An Assault on Poverty: Basic Human Needs, Science and Technology
United Nations. Commission on Science and Technology for Development. Panel on Technology for Basic Needs, International Development Research Centre (Canada), United Nations Conference on Trade and Development
IDRC, 1997 - Appropriate technology - 327 pages
This publication is a compilation of the more important findings of an intersessional United Nations exercise headed by its Panel on Technology for Basic Needs, which conducted an in-depth study of the use of science and technology (S & T) for small-scale economic activities to address the basic needs of low-income populations. Basic needs are defined as the minimal requirements to sustain life (nutrition, health care, water, and sanitary facilities) as well as access to education and information that enable individuals and communities to be productive and to make rational use of the available basic goods and services. The publication offers analyses of poverty eradication and the role of S & T with respect to sustainable human development, technical and vocational education, health, and small-scale economic activity, among other issues.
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Africa agencies Agenda 21 agricultural appropriate technology basic needs basic-needs biotechnology capacity centres CGIAR cooperation CSTD cultural devel developing countries dissemination ECLAC efforts employment energy enterprises environment environmental equipment established Ethiopia gender groups growth human rights IFAD implementation important improve income increase industrial informal sector infrastructure innovation institutions integrated investment issues Jamaica labour Latin America low-income populations M.S. Swaminathan major ment modern needs of low-income networks NGOs nology nomic nutrition organizations participation political poor poverty priority problems programs promote PTBN RDIs regional role satisfaction of basic Science and Technology scientific small-scale economic activities social society specific strategy sustainable development sustainable human development tech technical and vocational techniques technology blending Technology for Basic Technology for Development tion traditional transfer UNCTAD UNDP UNESCO United Nations vital rights women World Bank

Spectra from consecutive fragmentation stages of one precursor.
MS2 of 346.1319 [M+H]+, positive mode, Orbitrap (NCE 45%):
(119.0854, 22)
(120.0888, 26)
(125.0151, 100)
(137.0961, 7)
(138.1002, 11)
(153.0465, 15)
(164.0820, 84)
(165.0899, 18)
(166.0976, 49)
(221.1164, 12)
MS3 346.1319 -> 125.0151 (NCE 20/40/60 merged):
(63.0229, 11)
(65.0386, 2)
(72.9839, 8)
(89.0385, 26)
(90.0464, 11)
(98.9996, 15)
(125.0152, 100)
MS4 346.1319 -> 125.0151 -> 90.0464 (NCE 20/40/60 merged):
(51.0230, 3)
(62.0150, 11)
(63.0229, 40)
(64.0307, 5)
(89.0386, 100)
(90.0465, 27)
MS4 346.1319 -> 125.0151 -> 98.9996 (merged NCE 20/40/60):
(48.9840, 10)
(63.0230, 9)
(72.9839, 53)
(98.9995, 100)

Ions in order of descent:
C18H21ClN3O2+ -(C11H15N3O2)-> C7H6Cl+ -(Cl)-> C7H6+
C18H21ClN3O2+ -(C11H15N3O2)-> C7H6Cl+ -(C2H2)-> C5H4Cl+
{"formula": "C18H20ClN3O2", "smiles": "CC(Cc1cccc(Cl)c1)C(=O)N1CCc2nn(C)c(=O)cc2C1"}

Page 305 - UNCTAD United Nations Conference on Trade and Development UNDP United Nations Development Programme UNEP United Nations Environment Programme UNESCO United Nations Educational, Scientific and Cultural Organization UNFPA United Nations Fund for Population Activities UNHCR United Nations High Commissioner for Refugees UNICEF United Nations Children's Fund...
Page 5 - Nations and its organs, such as the United Nations Conference on Trade and Development (UNCTAD), the United Nations Industrial Development Organization (UNIDO), the United Nations...
Page 72 - Sustainable development is development that not only generates economic growth, but distributes its benefits equitably; that regenerates the environment rather than destroying it; that empowers people rather than marginalising them. It is development that gives priority to the poor, enlarging their choices and opportunities and providing for their participation in decisions that affect their lives.
Page 165 - Whereas the International Covenants on Economic, Social and Cultural Rights and on Civil and Political Rights...
Page 293 - ... the United Nations Conference on Science and Technology for Development held in Vienna in August 1979.
Page 129 - Between 1960 and 1991, the share of world income for the richest 20 percent of the global population rose from 70 percent to 85 percent.
Page 208 - UNAIDS is a co-sponsored programme that brings together the United Nations Children's Fund (UNICEF), the United Nations Development Programme (UNDP), the...
Page 64 - a fifth of the developing world's population goes hungry every night, a quarter lacks access to even a basic necessity like safe drinking water, and a third lives in a state of abject poverty at such a margin of human existence that words simply fail to describe it...
Page 132 - Environmental strains that transcend national borders are already beginning to break down the sacred boundaries of national sovereignty, previously rendered porous by the information and communication revolutions and the instantaneous global movement of financial capital.